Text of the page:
Thus began the capture era, in which about 30 percent of the Salish Sea’s orcas—mostly residents, as they were more plentiful at the time—were swept up into captivity. In one particularly gruesome event near Whidbey Island, a floating pen was set up to separate orca mothers from their babies, as their piercing screams filled the air. “It was a sight and sound that would haunt the local residents forever,” Sandra Pollard, who wrote a book on the capture, said on the 50th anniversary of the event in August of last year. Pollard recounted one longtime resident whose children asked why the whales were crying.
By 1973, 48 whales had been captured and sold to aquariums around the world, and an additional 12 had died during the capture operations. In 1970, a young Canadian marine biologist named Michael Bigg was asked by the Canadian government to figure out how these captures were impacting killer whale populations. The next year, he created a census of whales that relied on sightings and soon after began to use photo identification to pinpoint individuals. Not everyone agreed with his methodology, but Bigg persisted. Armed with a budget from the Canadian government and considerable force of personality, he got to work—once even chartering a seaplane, landing near the whales, and persuading a fishing-boat captain to take him close enough to identify the animals. If he could photograph every whale in enough detail, he believed, he could begin to study them as individuals.
Bigg soon began mentoring a new generation of whale scientists, including Ken Balcomb, who now runs the Center for Whale Research in Friday Harbor, and John Ford, who was a graduate student under Bigg’s tutelage. Ford started a rigorous study of whale language, dropping hydrophones 40 feet into the water to document the dialects of different whale groups. He speculated that residents might tend to choose mates whose “accents” were different enough to signal a low risk of inbreeding. One of Ford’s students later did a genetic analysis that bore out this theory.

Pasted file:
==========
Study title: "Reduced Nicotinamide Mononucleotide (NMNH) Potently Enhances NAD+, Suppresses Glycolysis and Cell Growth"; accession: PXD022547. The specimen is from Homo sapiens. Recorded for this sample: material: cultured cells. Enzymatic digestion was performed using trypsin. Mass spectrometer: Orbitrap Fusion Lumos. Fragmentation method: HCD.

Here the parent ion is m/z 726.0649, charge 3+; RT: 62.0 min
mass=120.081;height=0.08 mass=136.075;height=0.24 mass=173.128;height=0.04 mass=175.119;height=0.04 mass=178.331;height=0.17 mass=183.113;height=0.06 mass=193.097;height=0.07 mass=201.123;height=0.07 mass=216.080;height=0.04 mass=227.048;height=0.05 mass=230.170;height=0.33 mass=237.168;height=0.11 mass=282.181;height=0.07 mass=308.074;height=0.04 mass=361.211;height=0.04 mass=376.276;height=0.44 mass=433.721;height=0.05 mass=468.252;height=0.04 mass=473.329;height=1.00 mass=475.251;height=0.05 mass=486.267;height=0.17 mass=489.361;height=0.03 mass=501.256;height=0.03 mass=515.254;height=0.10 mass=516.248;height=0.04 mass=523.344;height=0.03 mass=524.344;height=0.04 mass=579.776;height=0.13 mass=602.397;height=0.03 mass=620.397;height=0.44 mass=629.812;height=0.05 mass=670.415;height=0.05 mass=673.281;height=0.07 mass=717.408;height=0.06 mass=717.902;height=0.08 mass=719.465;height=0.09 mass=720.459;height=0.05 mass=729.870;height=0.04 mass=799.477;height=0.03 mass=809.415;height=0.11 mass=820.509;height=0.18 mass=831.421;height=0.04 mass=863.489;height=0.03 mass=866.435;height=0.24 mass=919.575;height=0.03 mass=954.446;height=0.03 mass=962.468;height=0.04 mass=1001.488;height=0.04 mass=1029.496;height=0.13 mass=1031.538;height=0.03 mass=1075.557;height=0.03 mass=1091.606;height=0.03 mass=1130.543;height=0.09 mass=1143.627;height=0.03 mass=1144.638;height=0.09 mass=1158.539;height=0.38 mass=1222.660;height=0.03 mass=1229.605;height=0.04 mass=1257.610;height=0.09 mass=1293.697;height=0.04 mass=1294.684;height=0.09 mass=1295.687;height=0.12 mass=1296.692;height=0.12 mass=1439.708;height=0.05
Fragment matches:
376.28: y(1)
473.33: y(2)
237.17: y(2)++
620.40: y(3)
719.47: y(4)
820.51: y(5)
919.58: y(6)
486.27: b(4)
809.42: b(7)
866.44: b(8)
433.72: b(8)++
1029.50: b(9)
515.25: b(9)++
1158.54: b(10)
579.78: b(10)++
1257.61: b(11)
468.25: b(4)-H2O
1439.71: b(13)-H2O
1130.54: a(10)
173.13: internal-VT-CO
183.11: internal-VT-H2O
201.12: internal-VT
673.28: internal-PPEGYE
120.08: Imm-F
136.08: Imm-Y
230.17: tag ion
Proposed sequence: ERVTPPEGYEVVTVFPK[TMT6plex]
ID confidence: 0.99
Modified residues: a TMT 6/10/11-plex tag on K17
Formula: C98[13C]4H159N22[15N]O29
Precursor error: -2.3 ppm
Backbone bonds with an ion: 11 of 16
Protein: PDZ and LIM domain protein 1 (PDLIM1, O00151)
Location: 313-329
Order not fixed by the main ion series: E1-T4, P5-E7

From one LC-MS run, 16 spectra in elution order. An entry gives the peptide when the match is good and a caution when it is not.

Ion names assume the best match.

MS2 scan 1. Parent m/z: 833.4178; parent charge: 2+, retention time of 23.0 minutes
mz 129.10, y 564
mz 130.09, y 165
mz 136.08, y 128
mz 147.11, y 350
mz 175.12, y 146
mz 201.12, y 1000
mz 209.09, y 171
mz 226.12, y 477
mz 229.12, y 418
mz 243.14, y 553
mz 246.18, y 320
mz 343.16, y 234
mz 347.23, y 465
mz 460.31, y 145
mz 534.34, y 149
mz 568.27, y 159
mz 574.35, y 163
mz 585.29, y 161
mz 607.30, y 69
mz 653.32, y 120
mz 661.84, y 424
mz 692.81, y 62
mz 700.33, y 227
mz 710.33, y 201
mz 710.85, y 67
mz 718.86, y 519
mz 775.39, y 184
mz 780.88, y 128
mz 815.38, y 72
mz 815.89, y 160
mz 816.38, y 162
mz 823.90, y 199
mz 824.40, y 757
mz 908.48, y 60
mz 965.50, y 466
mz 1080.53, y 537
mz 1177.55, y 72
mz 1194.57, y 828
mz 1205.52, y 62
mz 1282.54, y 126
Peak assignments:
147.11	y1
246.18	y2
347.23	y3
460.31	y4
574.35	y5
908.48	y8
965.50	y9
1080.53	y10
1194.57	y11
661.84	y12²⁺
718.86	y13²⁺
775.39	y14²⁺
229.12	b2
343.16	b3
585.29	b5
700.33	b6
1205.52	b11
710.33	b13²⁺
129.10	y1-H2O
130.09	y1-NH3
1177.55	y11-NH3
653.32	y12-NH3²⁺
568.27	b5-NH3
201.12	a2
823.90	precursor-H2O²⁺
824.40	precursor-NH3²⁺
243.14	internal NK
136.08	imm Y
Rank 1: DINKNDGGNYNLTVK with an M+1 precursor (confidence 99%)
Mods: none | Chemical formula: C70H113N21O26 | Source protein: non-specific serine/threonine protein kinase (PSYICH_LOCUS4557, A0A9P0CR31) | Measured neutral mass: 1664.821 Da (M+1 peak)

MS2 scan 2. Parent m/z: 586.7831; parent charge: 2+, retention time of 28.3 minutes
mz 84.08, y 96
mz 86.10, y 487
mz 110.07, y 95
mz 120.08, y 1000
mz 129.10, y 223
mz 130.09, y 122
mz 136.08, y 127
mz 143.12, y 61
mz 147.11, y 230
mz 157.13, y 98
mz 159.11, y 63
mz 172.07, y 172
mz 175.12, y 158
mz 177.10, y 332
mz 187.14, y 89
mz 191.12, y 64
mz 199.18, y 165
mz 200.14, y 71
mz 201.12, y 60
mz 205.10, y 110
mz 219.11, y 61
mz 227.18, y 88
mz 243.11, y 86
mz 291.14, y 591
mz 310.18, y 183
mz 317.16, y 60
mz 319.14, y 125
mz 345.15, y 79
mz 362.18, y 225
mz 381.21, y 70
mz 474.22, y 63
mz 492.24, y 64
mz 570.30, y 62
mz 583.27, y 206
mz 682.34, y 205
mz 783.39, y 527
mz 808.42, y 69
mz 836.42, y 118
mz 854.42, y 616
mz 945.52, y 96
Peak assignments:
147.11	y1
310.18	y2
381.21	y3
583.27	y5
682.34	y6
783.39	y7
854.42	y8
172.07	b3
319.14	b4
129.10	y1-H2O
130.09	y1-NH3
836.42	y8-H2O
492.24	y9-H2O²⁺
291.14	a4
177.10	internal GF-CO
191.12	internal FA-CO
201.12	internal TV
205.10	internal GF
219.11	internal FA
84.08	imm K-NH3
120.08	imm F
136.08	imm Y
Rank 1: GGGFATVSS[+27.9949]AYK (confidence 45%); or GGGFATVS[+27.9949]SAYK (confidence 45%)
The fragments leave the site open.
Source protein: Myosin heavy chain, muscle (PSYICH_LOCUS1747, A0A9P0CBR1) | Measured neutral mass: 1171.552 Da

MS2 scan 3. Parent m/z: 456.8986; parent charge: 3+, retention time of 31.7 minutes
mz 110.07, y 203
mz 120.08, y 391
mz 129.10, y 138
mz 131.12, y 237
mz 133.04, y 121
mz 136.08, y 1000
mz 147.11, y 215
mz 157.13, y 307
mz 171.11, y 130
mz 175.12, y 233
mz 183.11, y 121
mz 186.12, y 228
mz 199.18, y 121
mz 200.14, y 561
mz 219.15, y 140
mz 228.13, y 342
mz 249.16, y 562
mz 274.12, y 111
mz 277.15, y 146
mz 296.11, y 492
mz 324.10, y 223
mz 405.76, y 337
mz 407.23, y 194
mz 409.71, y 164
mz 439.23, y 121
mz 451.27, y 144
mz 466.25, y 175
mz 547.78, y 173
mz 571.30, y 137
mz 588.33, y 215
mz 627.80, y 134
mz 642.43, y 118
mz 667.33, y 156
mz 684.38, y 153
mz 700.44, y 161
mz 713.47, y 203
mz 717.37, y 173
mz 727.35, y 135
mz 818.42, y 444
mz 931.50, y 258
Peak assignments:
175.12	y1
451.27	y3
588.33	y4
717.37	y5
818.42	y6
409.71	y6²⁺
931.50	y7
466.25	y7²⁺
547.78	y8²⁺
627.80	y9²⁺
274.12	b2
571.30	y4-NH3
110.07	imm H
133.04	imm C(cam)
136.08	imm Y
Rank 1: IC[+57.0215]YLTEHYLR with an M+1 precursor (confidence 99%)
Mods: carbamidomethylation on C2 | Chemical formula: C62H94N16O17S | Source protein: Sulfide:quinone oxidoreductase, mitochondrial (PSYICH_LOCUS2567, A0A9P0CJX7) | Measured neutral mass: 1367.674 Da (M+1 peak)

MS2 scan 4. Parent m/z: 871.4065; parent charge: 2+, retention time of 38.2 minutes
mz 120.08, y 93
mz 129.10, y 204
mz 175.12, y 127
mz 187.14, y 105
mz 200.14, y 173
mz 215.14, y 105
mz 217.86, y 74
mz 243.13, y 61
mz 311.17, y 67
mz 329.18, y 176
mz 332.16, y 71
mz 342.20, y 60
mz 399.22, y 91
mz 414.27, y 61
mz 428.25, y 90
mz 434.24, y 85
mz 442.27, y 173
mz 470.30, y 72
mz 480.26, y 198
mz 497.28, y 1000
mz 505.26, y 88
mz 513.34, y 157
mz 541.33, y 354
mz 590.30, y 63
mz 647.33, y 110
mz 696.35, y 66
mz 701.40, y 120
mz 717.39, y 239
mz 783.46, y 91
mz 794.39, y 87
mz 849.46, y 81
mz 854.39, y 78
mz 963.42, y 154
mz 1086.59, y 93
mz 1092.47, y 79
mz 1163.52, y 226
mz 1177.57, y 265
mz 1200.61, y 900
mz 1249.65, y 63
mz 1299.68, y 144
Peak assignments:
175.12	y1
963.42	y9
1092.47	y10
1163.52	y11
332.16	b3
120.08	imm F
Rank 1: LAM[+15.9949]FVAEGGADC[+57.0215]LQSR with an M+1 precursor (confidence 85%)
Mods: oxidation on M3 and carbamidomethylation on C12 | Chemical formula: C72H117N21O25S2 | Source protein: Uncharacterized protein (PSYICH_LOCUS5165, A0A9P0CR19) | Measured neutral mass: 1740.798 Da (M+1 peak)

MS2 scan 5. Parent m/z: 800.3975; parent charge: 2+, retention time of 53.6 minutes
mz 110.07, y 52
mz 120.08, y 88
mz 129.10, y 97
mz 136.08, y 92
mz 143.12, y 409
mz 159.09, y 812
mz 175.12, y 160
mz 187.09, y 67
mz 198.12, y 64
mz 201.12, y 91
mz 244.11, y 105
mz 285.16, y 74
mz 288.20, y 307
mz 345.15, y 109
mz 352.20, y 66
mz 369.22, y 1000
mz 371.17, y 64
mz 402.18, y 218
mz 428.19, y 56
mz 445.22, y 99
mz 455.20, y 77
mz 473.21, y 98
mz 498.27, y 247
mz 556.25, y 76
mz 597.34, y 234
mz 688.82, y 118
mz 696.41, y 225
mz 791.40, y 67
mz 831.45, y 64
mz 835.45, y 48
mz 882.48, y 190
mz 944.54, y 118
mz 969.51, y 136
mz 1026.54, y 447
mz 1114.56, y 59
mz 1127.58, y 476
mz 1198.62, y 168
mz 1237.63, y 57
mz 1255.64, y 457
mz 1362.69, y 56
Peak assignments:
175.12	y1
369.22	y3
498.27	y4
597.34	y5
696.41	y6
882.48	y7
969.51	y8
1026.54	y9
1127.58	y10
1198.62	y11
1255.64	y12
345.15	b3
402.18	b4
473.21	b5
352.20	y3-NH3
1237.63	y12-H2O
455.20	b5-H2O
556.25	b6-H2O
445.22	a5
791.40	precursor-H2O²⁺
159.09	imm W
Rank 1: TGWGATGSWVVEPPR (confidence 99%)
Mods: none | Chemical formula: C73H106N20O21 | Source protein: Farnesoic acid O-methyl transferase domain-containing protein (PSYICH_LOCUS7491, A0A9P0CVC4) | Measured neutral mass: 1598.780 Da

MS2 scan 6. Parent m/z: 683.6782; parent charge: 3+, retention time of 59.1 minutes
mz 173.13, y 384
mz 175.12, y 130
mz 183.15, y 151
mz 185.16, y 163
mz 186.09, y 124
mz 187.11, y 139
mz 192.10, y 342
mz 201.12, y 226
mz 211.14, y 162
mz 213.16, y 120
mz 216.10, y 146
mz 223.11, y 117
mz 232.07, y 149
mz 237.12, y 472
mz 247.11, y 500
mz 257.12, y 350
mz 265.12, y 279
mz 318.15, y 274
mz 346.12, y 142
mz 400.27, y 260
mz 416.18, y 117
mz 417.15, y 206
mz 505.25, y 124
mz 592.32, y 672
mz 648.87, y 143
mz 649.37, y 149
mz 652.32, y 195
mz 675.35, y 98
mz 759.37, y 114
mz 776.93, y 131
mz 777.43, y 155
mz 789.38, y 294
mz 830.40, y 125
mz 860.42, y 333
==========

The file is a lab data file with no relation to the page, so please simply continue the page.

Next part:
These researchers had also started to encounter scrappy little groups of whales living apart from the familiar large pods. There were fewer of them, and they had erratic, unpredictable movements. Bigg and his colleague Graeme Ellis called them “oddballs”—outcasts who didn’t fit in. They turned up in places the large pods didn’t go, and they would dive for long periods, twice as long as the other whales.
“It wasn’t clear what they were,” Ford, now retired as the head of the cetacean research program at Fisheries and Oceans Canada’s Pacific Biological Station, told me. “Mike felt they were possibly social outcasts from large groups, which is typical in social mammals, and that they were scratching out a living with low-profile behavior.” It was Bigg who started calling these scrappy outcasts “transients”—he thought they were in transit, moving like lone wolves through a pack’s territory. They had a pointier fin shape, and their gray saddle patches were large and often more scratched up than those of the residents. On a couple of occasions they were seen killing seals, though at the time it was thought that the residents ate seals, too.